The SNP’s annual gathering is, senior figures privately admit, its most difficult in over a decade. The mood among many at the conference in Aberdeen is downbeat.
The party was humiliated at a by-election in Rutherglen and Hamilton West; has just lost one of its MPs to the Conservatives – albeit in complex circumstances – and is neck and neck with Labour in the polls.
One party member – en route to a party karaoke event last night – joked, “I might sing [the New Labour anthem] ‘Things can only get better’. They can’t get any worse – or maybe they can.”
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Humza Yousaf, who took over seven months ago, has had to junk some of the unpopular policies bequeathed to him by Nicola Sturgeon and try to heal divisions over its independence plans.
As the party faces one of the most important general elections for the future of Scottish nationalism, he succeeded in getting members to back a new strategy – the party’s fourth in a year.
Delegates agreed that winning a majority of the parliamentary seats in Scotland next year – 29 out of 57 – would provide a mandate to demand the powers for another referendum.
This is a complete shift from last year, when Ms Sturgeon, then riding high, said the next election itself would be a “de facto” referendum on independence.
Yousaf, speaking from the main stage, yesterday called that position “the wrong approach” and a “trap” which would set a bar the party may not be able to meet.
Essentially, independence has become a long game. As one SNP MP put it to me: “This is not the election to hitch independence to. We are in damage limitation mode at this election.”
Many here say the lesson of the by-election drubbing is that voters want them to talk about the cost of living. But kicking independence into the long grass is risky.
A series of polls have suggested the SNP’s remarkable political dominance in Scotland may, after 16 years, be on the wane – not just at the general election, but at the Holyrood elections in 2026 too.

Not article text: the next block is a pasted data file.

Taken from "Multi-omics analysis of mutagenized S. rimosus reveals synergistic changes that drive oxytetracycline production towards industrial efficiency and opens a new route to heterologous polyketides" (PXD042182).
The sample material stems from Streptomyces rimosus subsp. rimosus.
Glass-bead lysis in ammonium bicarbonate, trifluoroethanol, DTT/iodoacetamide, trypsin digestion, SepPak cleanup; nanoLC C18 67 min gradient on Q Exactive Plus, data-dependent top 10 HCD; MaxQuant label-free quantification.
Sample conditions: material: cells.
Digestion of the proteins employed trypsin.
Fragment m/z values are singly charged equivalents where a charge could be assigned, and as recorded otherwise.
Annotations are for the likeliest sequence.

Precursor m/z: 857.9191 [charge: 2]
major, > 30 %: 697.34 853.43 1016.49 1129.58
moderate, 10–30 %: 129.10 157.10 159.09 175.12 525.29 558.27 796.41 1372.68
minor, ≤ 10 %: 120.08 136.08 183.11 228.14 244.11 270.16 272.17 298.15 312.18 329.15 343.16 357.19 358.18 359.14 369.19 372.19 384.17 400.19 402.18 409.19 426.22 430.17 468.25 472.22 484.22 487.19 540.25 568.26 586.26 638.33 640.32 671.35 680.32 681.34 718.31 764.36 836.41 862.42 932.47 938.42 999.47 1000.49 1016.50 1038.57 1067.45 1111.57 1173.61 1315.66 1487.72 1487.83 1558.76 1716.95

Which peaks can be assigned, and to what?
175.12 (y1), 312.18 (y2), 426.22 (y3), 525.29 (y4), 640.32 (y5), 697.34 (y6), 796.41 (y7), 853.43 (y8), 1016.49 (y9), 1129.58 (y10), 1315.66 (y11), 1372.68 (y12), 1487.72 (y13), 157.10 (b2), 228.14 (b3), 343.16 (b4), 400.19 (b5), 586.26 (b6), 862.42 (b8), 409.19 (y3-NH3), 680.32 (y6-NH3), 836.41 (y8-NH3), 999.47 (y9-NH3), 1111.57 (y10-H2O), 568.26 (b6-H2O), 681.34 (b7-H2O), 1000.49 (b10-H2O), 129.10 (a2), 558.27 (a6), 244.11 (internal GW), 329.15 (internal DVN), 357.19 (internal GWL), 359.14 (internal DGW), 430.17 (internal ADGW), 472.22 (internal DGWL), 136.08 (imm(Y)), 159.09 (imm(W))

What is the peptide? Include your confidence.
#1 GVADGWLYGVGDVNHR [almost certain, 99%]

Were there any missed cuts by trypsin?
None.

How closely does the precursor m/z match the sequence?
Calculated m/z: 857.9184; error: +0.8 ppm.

Yousaf’s speech tomorrow will need to set out how the SNP goes about tackling this existential threat and winning back those who back independence (still hovering around 50%) but no longer support the SNP, now polling around 35%.
He will also need to turn the party’s guns on Labour for the first time since the SNP has been in majority government. It is 12 years since the SNP secured a majority of seats in the Scottish parliament – four years after Alex Salmond became first minister – and put the issue of a referendum centre stage.
During their years of dominance of both Westminster elections and Holyrood, they have been facing Conservative governments as Labour’s support in Scotland collapsed – capitalising on opposition to austerity, Brexit and Boris Johnson. Now the party faces the strong possibility of a Labour government and will need to change its tactics.
The message at this conference has been that Labour would be Tory-lite – deputy SNP leader Keith Brown said Sir Keir Starmer and Rachel Reeves would “stick with the Tories spending plans, sticking with Brexit, there’s no point in having a different set of politicians if they follow the same policies”.
But the result in Rutherglen has upended all that – a similar swing at a Westminster election would see Labour win 42 seats – up from just one at the last general election.
Labour doesn’t regard that as a likely result, but sources say the party winning more seats than the SNP is now within the realm of possibility.
The pollster Peter Kellner has said Labour winning 20 to 25 seats in Scotland is a realistic target.
Within the SNP, the talk has already turned to their best-case scenario at the general election if the polls remain as they are – either Labour as the largest party in a hung parliament, or with a tiny majority in which it needs the support of other parties, and they can extract concessions.
Labour sources were delighted with the SNP’s change of position on independence. One said: “They’re saying vote SNP and you won’t get independence anytime soon.”
Neither the Conservatives nor Labour shows any sign of being prepared to negotiate away the powers to hold a referendum to the Scottish parliament.
Yousaf will need to set out a course to win back independence-supporting voters, while the path to achieving it looks more uncertain.